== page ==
Amritsar : Delhi Public School’s Department of Foreign Languages celebrated French Day in the school premises. The highlight of the celebration was A French play ‘Les Guerriers Sikhs en France’- which came alive showcasing the crucial role of Sikhs in World War –I when they fought for France. Identified as a warrior community the Sikhs were brave, daring and heroic and fought in both WW-I and WW-II.
The connection of the French with Punjab and Sikhs has been vital even during the reign of Maharaja Ranjit Singh who built his infantry on the French pattern trained by a French officer. The Maharaja Kapurthala Jagatjit S Bhadur was an ardent admirer of French architecture and replicated several Indian buildings using this European style.
The celebrations opened with a French prayer Notre P`ere (Our Father) and a plethora of French activities. The School band played French music and belted out a French song ‘Nouveau Parfum’ or the new Perfume with a message that my individuality is my personality and my strength. This was followed with an Urban Hip-Hop dance that has become popular all over Europe.
It was followed by a virtual tour via multi-media film of French monuments. Students were delighted to see Eiffel Tower, the Louvre, the Palais Garnier opera house, Notre Dame Cathedral etc. It was an amazing experience for the students as they tried to blend themselves with the French culture and gained a better insight into it.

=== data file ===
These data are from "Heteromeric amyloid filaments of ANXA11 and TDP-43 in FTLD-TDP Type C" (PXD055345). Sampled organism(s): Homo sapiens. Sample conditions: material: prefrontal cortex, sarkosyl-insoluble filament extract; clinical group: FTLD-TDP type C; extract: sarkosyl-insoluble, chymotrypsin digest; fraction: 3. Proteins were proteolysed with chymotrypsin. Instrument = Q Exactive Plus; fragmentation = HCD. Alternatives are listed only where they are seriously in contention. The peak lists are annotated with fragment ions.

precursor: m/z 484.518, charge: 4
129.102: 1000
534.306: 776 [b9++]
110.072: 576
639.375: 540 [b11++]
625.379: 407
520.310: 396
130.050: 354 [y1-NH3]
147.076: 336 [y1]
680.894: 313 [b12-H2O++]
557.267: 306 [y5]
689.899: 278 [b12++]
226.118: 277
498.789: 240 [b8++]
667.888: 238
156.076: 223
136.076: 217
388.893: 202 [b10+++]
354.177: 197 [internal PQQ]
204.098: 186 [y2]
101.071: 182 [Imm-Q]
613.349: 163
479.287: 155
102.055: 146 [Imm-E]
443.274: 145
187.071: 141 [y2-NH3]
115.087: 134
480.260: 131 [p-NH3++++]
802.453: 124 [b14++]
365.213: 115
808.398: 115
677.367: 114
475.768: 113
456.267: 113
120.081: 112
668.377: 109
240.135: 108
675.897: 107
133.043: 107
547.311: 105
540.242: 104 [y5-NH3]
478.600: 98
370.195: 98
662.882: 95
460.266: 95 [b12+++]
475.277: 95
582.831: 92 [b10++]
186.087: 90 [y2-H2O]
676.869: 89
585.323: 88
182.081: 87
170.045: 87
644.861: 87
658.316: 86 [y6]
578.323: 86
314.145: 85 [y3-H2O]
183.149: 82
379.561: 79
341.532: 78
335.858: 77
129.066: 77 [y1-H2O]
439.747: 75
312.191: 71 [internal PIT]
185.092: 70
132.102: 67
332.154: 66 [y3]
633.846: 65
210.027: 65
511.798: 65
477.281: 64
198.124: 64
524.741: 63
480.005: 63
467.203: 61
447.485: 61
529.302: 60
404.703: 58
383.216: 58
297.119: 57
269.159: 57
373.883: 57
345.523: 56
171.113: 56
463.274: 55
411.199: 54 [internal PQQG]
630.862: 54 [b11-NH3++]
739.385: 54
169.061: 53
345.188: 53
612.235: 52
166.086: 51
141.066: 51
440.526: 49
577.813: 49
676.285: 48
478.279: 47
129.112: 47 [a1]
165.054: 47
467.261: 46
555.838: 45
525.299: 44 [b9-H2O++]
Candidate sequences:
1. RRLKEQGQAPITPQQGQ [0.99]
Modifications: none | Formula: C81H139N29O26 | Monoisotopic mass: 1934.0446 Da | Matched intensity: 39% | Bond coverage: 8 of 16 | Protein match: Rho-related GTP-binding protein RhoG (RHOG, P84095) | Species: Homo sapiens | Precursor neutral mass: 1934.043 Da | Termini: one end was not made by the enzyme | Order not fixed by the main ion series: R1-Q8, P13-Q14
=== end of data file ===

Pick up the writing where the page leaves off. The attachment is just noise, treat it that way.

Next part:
As many as 109 students of DPS became a part of the French day celebrations.
Earlier the occasion was inaugurated by school Principal Mrs Sangeeta Singh. In her address the she stated “The celebrations are purported to ignite love for languages and pay tributes to valiant and courageous Sikh soldiers who risked their lives for their duty, highlighting their dedication to ‘service before self.”
She further added- “True schooling is not merely confined to class room study or just sports and academics, it goes beyond books and play, towards new learning and discovering new ways of communication that includes languages. Learning any language is always musical as it unfolds the notes of its rhythmical beauty.”
The programme ended with the National anthem of France I’hymne National de la France followed by the Indian National Anthem.